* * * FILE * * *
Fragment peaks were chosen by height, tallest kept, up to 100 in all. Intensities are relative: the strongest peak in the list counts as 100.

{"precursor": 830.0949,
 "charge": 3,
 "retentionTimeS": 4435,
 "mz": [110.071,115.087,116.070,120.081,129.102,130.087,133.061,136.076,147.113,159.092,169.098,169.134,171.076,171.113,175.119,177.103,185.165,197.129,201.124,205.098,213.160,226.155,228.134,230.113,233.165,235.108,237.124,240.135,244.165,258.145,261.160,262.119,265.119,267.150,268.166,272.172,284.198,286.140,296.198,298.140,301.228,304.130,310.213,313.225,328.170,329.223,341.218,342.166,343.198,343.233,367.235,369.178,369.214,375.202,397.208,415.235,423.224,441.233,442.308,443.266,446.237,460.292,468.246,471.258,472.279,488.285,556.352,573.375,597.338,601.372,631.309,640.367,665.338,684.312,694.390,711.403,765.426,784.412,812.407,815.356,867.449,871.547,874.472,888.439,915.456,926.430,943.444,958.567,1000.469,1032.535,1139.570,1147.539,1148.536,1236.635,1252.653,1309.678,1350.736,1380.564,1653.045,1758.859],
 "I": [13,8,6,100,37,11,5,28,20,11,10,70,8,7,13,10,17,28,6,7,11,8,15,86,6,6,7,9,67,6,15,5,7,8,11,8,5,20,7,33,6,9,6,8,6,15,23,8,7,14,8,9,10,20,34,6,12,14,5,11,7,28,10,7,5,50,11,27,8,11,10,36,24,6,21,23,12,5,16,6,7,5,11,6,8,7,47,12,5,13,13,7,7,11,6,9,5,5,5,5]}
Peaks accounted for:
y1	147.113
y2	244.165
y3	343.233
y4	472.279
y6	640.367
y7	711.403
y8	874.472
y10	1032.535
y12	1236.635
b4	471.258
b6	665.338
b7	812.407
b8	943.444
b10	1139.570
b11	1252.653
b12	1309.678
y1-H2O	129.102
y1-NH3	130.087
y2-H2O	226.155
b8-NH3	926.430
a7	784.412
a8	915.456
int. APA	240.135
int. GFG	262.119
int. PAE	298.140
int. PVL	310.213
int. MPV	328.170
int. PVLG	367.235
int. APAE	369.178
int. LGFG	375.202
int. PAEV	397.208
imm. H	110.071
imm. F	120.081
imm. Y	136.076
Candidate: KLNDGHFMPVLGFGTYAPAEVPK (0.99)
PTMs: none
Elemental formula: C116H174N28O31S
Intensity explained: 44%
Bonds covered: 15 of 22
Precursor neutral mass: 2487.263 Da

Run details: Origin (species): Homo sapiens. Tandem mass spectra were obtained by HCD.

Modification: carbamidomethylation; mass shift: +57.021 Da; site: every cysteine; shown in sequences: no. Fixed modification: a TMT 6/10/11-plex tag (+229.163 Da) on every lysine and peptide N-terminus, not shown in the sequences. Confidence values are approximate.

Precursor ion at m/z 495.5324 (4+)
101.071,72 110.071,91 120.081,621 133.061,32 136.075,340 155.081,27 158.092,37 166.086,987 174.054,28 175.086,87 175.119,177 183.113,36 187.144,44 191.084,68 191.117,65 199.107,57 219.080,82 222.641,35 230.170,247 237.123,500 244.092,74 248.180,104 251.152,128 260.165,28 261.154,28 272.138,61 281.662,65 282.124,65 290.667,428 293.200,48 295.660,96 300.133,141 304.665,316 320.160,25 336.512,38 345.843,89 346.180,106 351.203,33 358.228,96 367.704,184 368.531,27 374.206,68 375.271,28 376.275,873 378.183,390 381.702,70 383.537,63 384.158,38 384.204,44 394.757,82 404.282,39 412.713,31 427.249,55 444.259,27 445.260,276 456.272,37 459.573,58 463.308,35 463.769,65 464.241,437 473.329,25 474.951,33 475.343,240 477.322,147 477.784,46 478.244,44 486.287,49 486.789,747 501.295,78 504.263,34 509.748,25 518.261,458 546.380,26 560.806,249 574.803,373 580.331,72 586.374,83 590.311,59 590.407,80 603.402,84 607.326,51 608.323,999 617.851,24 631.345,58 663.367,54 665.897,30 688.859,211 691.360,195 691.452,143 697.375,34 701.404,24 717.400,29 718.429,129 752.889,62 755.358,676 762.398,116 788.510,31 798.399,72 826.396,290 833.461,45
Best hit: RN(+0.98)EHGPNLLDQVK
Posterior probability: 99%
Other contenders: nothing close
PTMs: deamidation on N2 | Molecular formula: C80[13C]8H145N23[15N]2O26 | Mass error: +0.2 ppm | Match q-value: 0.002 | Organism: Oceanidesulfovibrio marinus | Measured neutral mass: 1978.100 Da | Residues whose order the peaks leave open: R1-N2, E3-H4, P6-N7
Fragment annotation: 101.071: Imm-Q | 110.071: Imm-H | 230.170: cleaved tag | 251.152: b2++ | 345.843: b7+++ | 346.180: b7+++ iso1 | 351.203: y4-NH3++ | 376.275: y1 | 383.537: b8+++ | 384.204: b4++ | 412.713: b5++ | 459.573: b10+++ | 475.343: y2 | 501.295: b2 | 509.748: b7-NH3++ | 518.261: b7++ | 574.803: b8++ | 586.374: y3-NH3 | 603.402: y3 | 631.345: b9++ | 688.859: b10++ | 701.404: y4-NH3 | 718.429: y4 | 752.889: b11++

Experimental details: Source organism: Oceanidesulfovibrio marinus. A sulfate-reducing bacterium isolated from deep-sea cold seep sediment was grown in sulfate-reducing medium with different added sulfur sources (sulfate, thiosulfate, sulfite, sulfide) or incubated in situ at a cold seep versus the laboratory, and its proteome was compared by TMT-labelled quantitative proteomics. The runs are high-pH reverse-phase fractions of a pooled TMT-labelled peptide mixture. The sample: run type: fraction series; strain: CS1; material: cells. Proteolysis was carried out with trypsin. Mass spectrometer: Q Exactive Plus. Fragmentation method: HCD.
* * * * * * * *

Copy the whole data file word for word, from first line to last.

Fragment peaks were chosen by height, tallest kept, up to 100 in all. Intensities are relative: the strongest peak in the list counts as 100.

{"precursor": 830.0949,
 "charge": 3,
 "retentionTimeS": 4435,
 "mz": [110.071,115.087,116.070,120.081,129.102,130.087,133.061,136.076,147.113,159.092,169.098,169.134,171.076,171.113,175.119,177.103,185.165,197.129,201.124,205.098,213.160,226.155,228.134,230.113,233.165,235.108,237.124,240.135,244.165,258.145,261.160,262.119,265.119,267.150,268.166,272.172,284.198,286.140,296.198,298.140,301.228,304.130,310.213,313.225,328.170,329.223,341.218,342.166,343.198,343.233,367.235,369.178,369.214,375.202,397.208,415.235,423.224,441.233,442.308,443.266,446.237,460.292,468.246,471.258,472.279,488.285,556.352,573.375,597.338,601.372,631.309,640.367,665.338,684.312,694.390,711.403,765.426,784.412,812.407,815.356,867.449,871.547,874.472,888.439,915.456,926.430,943.444,958.567,1000.469,1032.535,1139.570,1147.539,1148.536,1236.635,1252.653,1309.678,1350.736,1380.564,1653.045,1758.859],
 "I": [13,8,6,100,37,11,5,28,20,11,10,70,8,7,13,10,17,28,6,7,11,8,15,86,6,6,7,9,67,6,15,5,7,8,11,8,5,20,7,33,6,9,6,8,6,15,23,8,7,14,8,9,10,20,34,6,12,14,5,11,7,28,10,7,5,50,11,27,8,11,10,36,24,6,21,23,12,5,16,6,7,5,11,6,8,7,47,12,5,13,13,7,7,11,6,9,5,5,5,5]}
Peaks accounted for:
y1	147.113
y2	244.165
y3	343.233
y4	472.279
y6	640.367
y7	711.403
y8	874.472
y10	1032.535
y12	1236.635
b4	471.258
b6	665.338
b7	812.407
b8	943.444
b10	1139.570
b11	1252.653
b12	1309.678
y1-H2O	129.102
y1-NH3	130.087
y2-H2O	226.155
b8-NH3	926.430
a7	784.412
a8	915.456
int. APA	240.135
int. GFG	262.119
int. PAE	298.140
int. PVL	310.213
int. MPV	328.170
int. PVLG	367.235
int. APAE	369.178
int. LGFG	375.202
int. PAEV	397.208
imm. H	110.071
imm. F	120.081
imm. Y	136.076
Candidate: KLNDGHFMPVLGFGTYAPAEVPK (0.99)
PTMs: none
Elemental formula: C116H174N28O31S
Intensity explained: 44%
Bonds covered: 15 of 22
Precursor neutral mass: 2487.263 Da

Run details: Origin (species): Homo sapiens. Tandem mass spectra were obtained by HCD.

Modification: carbamidomethylation; mass shift: +57.021 Da; site: every cysteine; shown in sequences: no. Fixed modification: a TMT 6/10/11-plex tag (+229.163 Da) on every lysine and peptide N-terminus, not shown in the sequences. Confidence values are approximate.

Precursor ion at m/z 495.5324 (4+)
101.071,72 110.071,91 120.081,621 133.061,32 136.075,340 155.081,27 158.092,37 166.086,987 174.054,28 175.086,87 175.119,177 183.113,36 187.144,44 191.084,68 191.117,65 199.107,57 219.080,82 222.641,35 230.170,247 237.123,500 244.092,74 248.180,104 251.152,128 260.165,28 261.154,28 272.138,61 281.662,65 282.124,65 290.667,428 293.200,48 295.660,96 300.133,141 304.665,316 320.160,25 336.512,38 345.843,89 346.180,106 351.203,33 358.228,96 367.704,184 368.531,27 374.206,68 375.271,28 376.275,873 378.183,390 381.702,70 383.537,63 384.158,38 384.204,44 394.757,82 404.282,39 412.713,31 427.249,55 444.259,27 445.260,276 456.272,37 459.573,58 463.308,35 463.769,65 464.241,437 473.329,25 474.951,33 475.343,240 477.322,147 477.784,46 478.244,44 486.287,49 486.789,747 501.295,78 504.263,34 509.748,25 518.261,458 546.380,26 560.806,249 574.803,373 580.331,72 586.374,83 590.311,59 590.407,80 603.402,84 607.326,51 608.323,999 617.851,24 631.345,58 663.367,54 665.897,30 688.859,211 691.360,195 691.452,143 697.375,34 701.404,24 717.400,29 718.429,129 752.889,62 755.358,676 762.398,116 788.510,31 798.399,72 826.396,290 833.461,45
Best hit: RN(+0.98)EHGPNLLDQVK
Posterior probability: 99%
Other contenders: nothing close
PTMs: deamidation on N2 | Molecular formula: C80[13C]8H145N23[15N]2O26 | Mass error: +0.2 ppm | Match q-value: 0.002 | Organism: Oceanidesulfovibrio marinus | Measured neutral mass: 1978.100 Da | Residues whose order the peaks leave open: R1-N2, E3-H4, P6-N7
Fragment annotation: 101.071: Imm-Q | 110.071: Imm-H | 230.170: cleaved tag | 251.152: b2++ | 345.843: b7+++ | 346.180: b7+++ iso1 | 351.203: y4-NH3++ | 376.275: y1 | 383.537: b8+++ | 384.204: b4++ | 412.713: b5++ | 459.573: b10+++ | 475.343: y2 | 501.295: b2 | 509.748: b7-NH3++ | 518.261: b7++ | 574.803: b8++ | 586.374: y3-NH3 | 603.402: y3 | 631.345: b9++ | 688.859: b10++ | 701.404: y4-NH3 | 718.429: y4 | 752.889: b11++

Experimental details: Source organism: Oceanidesulfovibrio marinus. A sulfate-reducing bacterium isolated from deep-sea cold seep sediment was grown in sulfate-reducing medium with different added sulfur sources (sulfate, thiosulfate, sulfite, sulfide) or incubated in situ at a cold seep versus the laboratory, and its proteome was compared by TMT-labelled quantitative proteomics. The runs are high-pH reverse-phase fractions of a pooled TMT-labelled peptide mixture. The sample: run type: fraction series; strain: CS1; material: cells. Proteolysis was carried out with trypsin. Mass spectrometer: Q Exactive Plus. Fragmentation method: HCD.